Sensible Baby’s “Smart One” is a small, round sensor worn inside a newborn’s onesie. It constantly measures a baby’s temperature, position and chest movement, and sends the data to a smartphone app once per second. Parents can program their app to set off an alert when the baby isn’t moving, reaches a temperature above a certain threshold, or is sleeping on its stomach.
University of Pittsburgh professor Alexander Star, Dan Sorescu of the National Energy Technology Laboratory, and graduate student Mengning Ding have demonstrated sensor technology that could simplify the diagnosis and monitoring of diabetes through breath analysis alone.
The researchers used a “sol-gel approach,” a method for using small molecules (often on a nanoscale level) to produce solid materials. The team combined titanium dioxide with carbon nanotubes, which acted as “skewers” to hold the particles together. This method effectively combined the electrical properties of the tubes with the light-illuminating powers of the titanium dioxide. They then created the sensor device by using these materials as an electrical semiconductor, measuring its electrical resistance (the sensor’s signal).
The ability to diagnose and monitor diabetes through cheaper, noninvasive methods could completely change the paradigm of self-monitoring.
University of Minnesota researchers led by Professor Bin He have been able to control a small helicopter using only their minds, pushing the potential of technology that could help paralyzed or motion-impaired people interact with the world around them.
An EEG cap with 64 electrodes was put on head of the person controlling the helicopter. The researchers mapped the controller’s brain activity while they performed certain tasks (for example, making a fist or looking up). They then mapped those patterns to controls in the helicopter. If the researchers mapped “go up” to a clenched fist, the copter went up. After that, the copter would go up automatically when the controller clenches a fist.
Sensors are becoming smaller, smarter, and more ubiquitous, and have transformed the way we monitor our health. Attached is a timeline of health and fitness apps from 2009 through today, providing an interesting look at the development of the mHealth market.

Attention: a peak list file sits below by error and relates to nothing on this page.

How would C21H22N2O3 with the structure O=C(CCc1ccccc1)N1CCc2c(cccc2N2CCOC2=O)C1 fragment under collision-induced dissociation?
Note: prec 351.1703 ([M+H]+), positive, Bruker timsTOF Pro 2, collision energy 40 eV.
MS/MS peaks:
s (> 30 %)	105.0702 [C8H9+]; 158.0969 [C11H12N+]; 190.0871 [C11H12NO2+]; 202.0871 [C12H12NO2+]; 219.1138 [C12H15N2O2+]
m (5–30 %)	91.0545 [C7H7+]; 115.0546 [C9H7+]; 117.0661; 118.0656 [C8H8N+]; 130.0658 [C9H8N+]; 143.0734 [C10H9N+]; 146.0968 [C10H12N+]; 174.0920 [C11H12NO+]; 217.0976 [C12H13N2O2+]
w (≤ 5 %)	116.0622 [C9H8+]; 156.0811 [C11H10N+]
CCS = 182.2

Professor Nanshu Lu at The University of Texas is developing the next-generation of flexible/stretchable electronics, photonics and therapeutics. Pioneered by John Rogers at the University of Illionois, flexible skin “tattoos” measure vital signs and muscle movement, transmitting data wirelessly and harvesting solar energy. Future versions may play critical roles inside the body in watching for signs of disease or damage, or treating problems automatically.
Professor Lu has designed a bio-integrated electronic tattoo. The ultrathin, ultrasoft stamp-sized patch clings to the human skin without adhesive, which would interrupt electrical connectivity. Lu’s area of expertise — the interface of flexible electronics with biosystems — is one of three areas crucial to the future of bio-integrated electronics, the others being wireless data transmission and wireless power transmission.
Etiometry is building a clinical-decision support system to interpret large volumes of real-time patient data and guide diagnosis and treatment. It integrates and analyzes information from heart monitors, ventilators, and pressure sensors and plugs the data into predictive models that have been built on prior patient outcomes.